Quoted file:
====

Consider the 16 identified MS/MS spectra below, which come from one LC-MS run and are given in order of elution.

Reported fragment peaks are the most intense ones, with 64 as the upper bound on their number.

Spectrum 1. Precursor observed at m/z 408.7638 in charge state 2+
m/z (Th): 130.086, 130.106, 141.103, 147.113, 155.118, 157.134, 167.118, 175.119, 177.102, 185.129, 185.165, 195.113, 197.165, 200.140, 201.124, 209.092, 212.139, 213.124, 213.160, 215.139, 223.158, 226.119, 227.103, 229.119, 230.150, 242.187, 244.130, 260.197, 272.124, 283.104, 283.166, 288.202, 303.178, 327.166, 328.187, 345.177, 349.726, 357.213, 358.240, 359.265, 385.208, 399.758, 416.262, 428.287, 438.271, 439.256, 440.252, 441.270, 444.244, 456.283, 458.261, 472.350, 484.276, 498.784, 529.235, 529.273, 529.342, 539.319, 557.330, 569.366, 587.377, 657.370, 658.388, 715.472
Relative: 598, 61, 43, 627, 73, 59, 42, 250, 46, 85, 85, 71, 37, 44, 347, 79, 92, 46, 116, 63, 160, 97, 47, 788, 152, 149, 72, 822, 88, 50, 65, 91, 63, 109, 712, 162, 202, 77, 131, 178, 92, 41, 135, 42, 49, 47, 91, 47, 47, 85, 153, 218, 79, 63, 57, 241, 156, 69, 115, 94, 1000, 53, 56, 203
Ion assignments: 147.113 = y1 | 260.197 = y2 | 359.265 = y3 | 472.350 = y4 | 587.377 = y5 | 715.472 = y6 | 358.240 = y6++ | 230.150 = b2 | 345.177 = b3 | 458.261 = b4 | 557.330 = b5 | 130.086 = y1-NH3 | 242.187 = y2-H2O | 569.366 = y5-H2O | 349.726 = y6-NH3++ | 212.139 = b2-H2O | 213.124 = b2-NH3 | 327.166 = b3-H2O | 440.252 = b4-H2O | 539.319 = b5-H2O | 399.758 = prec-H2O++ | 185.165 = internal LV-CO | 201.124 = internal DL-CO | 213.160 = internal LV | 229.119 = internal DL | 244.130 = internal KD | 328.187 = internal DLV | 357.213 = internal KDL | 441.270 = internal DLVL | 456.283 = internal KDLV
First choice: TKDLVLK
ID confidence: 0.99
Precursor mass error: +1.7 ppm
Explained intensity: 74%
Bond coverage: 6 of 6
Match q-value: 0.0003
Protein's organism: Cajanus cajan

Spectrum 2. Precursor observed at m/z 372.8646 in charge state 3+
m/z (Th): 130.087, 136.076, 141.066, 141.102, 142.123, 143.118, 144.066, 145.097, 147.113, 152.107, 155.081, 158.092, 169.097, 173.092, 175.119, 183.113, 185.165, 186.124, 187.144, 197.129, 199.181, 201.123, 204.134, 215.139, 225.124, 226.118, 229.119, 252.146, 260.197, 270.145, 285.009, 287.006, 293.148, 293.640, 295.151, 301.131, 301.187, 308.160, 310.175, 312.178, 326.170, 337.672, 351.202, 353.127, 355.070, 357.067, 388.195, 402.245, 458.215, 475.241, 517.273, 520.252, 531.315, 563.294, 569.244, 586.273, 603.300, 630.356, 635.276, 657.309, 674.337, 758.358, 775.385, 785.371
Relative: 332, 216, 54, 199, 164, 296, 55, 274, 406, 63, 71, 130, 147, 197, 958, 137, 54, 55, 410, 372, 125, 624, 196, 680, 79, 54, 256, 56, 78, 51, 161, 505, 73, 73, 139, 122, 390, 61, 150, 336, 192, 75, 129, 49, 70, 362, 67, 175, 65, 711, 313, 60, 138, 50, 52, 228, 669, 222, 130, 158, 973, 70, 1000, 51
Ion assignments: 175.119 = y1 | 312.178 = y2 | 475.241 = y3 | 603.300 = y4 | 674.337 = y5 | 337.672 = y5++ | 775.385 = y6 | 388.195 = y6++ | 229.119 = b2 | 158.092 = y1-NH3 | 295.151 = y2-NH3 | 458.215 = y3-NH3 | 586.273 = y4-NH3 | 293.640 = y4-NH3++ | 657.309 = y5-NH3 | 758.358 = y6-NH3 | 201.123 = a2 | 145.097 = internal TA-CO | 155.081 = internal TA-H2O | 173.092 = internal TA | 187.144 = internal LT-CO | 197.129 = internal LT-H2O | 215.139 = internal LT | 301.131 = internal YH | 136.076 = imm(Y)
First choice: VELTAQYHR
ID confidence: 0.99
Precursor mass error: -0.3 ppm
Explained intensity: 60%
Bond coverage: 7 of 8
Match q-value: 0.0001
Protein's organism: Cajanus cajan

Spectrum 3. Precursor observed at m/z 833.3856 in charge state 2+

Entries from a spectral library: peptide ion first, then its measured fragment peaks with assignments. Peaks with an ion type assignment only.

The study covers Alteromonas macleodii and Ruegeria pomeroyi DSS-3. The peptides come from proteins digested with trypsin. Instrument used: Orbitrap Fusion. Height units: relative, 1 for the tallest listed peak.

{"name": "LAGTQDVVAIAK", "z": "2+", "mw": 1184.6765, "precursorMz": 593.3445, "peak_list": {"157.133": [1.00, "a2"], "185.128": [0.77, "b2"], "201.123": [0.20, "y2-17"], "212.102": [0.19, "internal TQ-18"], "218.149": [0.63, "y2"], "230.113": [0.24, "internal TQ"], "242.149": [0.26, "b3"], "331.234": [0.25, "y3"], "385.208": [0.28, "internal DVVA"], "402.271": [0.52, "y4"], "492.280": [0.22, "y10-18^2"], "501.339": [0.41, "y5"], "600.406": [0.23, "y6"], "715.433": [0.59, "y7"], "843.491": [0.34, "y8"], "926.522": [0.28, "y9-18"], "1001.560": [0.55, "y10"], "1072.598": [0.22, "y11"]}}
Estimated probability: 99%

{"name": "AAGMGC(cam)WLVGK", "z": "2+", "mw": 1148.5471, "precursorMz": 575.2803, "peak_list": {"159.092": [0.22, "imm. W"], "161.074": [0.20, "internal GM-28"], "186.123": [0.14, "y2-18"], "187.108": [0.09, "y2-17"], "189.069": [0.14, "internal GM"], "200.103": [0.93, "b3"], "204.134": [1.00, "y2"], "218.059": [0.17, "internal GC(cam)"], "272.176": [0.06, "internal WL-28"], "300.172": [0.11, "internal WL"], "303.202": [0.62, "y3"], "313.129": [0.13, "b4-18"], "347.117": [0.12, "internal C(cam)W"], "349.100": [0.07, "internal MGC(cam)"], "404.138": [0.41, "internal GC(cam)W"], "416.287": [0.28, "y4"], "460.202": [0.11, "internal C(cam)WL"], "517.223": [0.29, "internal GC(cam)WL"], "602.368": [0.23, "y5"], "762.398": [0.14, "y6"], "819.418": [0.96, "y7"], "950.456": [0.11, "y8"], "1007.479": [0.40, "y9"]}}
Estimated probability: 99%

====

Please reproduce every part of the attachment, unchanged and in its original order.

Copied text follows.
Consider the 16 identified MS/MS spectra below, which come from one LC-MS run and are given in order of elution.

Reported fragment peaks are the most intense ones, with 64 as the upper bound on their number.

Spectrum 1. Precursor observed at m/z 408.7638 in charge state 2+
m/z (Th): 130.086, 130.106, 141.103, 147.113, 155.118, 157.134, 167.118, 175.119, 177.102, 185.129, 185.165, 195.113, 197.165, 200.140, 201.124, 209.092, 212.139, 213.124, 213.160, 215.139, 223.158, 226.119, 227.103, 229.119, 230.150, 242.187, 244.130, 260.197, 272.124, 283.104, 283.166, 288.202, 303.178, 327.166, 328.187, 345.177, 349.726, 357.213, 358.240, 359.265, 385.208, 399.758, 416.262, 428.287, 438.271, 439.256, 440.252, 441.270, 444.244, 456.283, 458.261, 472.350, 484.276, 498.784, 529.235, 529.273, 529.342, 539.319, 557.330, 569.366, 587.377, 657.370, 658.388, 715.472
Relative: 598, 61, 43, 627, 73, 59, 42, 250, 46, 85, 85, 71, 37, 44, 347, 79, 92, 46, 116, 63, 160, 97, 47, 788, 152, 149, 72, 822, 88, 50, 65, 91, 63, 109, 712, 162, 202, 77, 131, 178, 92, 41, 135, 42, 49, 47, 91, 47, 47, 85, 153, 218, 79, 63, 57, 241, 156, 69, 115, 94, 1000, 53, 56, 203
Ion assignments: 147.113 = y1 | 260.197 = y2 | 359.265 = y3 | 472.350 = y4 | 587.377 = y5 | 715.472 = y6 | 358.240 = y6++ | 230.150 = b2 | 345.177 = b3 | 458.261 = b4 | 557.330 = b5 | 130.086 = y1-NH3 | 242.187 = y2-H2O | 569.366 = y5-H2O | 349.726 = y6-NH3++ | 212.139 = b2-H2O | 213.124 = b2-NH3 | 327.166 = b3-H2O | 440.252 = b4-H2O | 539.319 = b5-H2O | 399.758 = prec-H2O++ | 185.165 = internal LV-CO | 201.124 = internal DL-CO | 213.160 = internal LV | 229.119 = internal DL | 244.130 = internal KD | 328.187 = internal DLV | 357.213 = internal KDL | 441.270 = internal DLVL | 456.283 = internal KDLV
First choice: TKDLVLK
ID confidence: 0.99
Precursor mass error: +1.7 ppm
Explained intensity: 74%
Bond coverage: 6 of 6
Match q-value: 0.0003
Protein's organism: Cajanus cajan

Spectrum 2. Precursor observed at m/z 372.8646 in charge state 3+
m/z (Th): 130.087, 136.076, 141.066, 141.102, 142.123, 143.118, 144.066, 145.097, 147.113, 152.107, 155.081, 158.092, 169.097, 173.092, 175.119, 183.113, 185.165, 186.124, 187.144, 197.129, 199.181, 201.123, 204.134, 215.139, 225.124, 226.118, 229.119, 252.146, 260.197, 270.145, 285.009, 287.006, 293.148, 293.640, 295.151, 301.131, 301.187, 308.160, 310.175, 312.178, 326.170, 337.672, 351.202, 353.127, 355.070, 357.067, 388.195, 402.245, 458.215, 475.241, 517.273, 520.252, 531.315, 563.294, 569.244, 586.273, 603.300, 630.356, 635.276, 657.309, 674.337, 758.358, 775.385, 785.371
Relative: 332, 216, 54, 199, 164, 296, 55, 274, 406, 63, 71, 130, 147, 197, 958, 137, 54, 55, 410, 372, 125, 624, 196, 680, 79, 54, 256, 56, 78, 51, 161, 505, 73, 73, 139, 122, 390, 61, 150, 336, 192, 75, 129, 49, 70, 362, 67, 175, 65, 711, 313, 60, 138, 50, 52, 228, 669, 222, 130, 158, 973, 70, 1000, 51
Ion assignments: 175.119 = y1 | 312.178 = y2 | 475.241 = y3 | 603.300 = y4 | 674.337 = y5 | 337.672 = y5++ | 775.385 = y6 | 388.195 = y6++ | 229.119 = b2 | 158.092 = y1-NH3 | 295.151 = y2-NH3 | 458.215 = y3-NH3 | 586.273 = y4-NH3 | 293.640 = y4-NH3++ | 657.309 = y5-NH3 | 758.358 = y6-NH3 | 201.123 = a2 | 145.097 = internal TA-CO | 155.081 = internal TA-H2O | 173.092 = internal TA | 187.144 = internal LT-CO | 197.129 = internal LT-H2O | 215.139 = internal LT | 301.131 = internal YH | 136.076 = imm(Y)
First choice: VELTAQYHR
ID confidence: 0.99
Precursor mass error: -0.3 ppm
Explained intensity: 60%
Bond coverage: 7 of 8
Match q-value: 0.0001
Protein's organism: Cajanus cajan

Spectrum 3. Precursor observed at m/z 833.3856 in charge state 2+

Entries from a spectral library: peptide ion first, then its measured fragment peaks with assignments. Peaks with an ion type assignment only.

The study covers Alteromonas macleodii and Ruegeria pomeroyi DSS-3. The peptides come from proteins digested with trypsin. Instrument used: Orbitrap Fusion. Height units: relative, 1 for the tallest listed peak.

{"name": "LAGTQDVVAIAK", "z": "2+", "mw": 1184.6765, "precursorMz": 593.3445, "peak_list": {"157.133": [1.00, "a2"], "185.128": [0.77, "b2"], "201.123": [0.20, "y2-17"], "212.102": [0.19, "internal TQ-18"], "218.149": [0.63, "y2"], "230.113": [0.24, "internal TQ"], "242.149": [0.26, "b3"], "331.234": [0.25, "y3"], "385.208": [0.28, "internal DVVA"], "402.271": [0.52, "y4"], "492.280": [0.22, "y10-18^2"], "501.339": [0.41, "y5"], "600.406": [0.23, "y6"], "715.433": [0.59, "y7"], "843.491": [0.34, "y8"], "926.522": [0.28, "y9-18"], "1001.560": [0.55, "y10"], "1072.598": [0.22, "y11"]}}
Estimated probability: 99%

{"name": "AAGMGC(cam)WLVGK", "z": "2+", "mw": 1148.5471, "precursorMz": 575.2803, "peak_list": {"159.092": [0.22, "imm. W"], "161.074": [0.20, "internal GM-28"], "186.123": [0.14, "y2-18"], "187.108": [0.09, "y2-17"], "189.069": [0.14, "internal GM"], "200.103": [0.93, "b3"], "204.134": [1.00, "y2"], "218.059": [0.17, "internal GC(cam)"], "272.176": [0.06, "internal WL-28"], "300.172": [0.11, "internal WL"], "303.202": [0.62, "y3"], "313.129": [0.13, "b4-18"], "347.117": [0.12, "internal C(cam)W"], "349.100": [0.07, "internal MGC(cam)"], "404.138": [0.41, "internal GC(cam)W"], "416.287": [0.28, "y4"], "460.202": [0.11, "internal C(cam)WL"], "517.223": [0.29, "internal GC(cam)WL"], "602.368": [0.23, "y5"], "762.398": [0.14, "y6"], "819.418": [0.96, "y7"], "950.456": [0.11, "y8"], "1007.479": [0.40, "y9"]}}
Estimated probability: 99%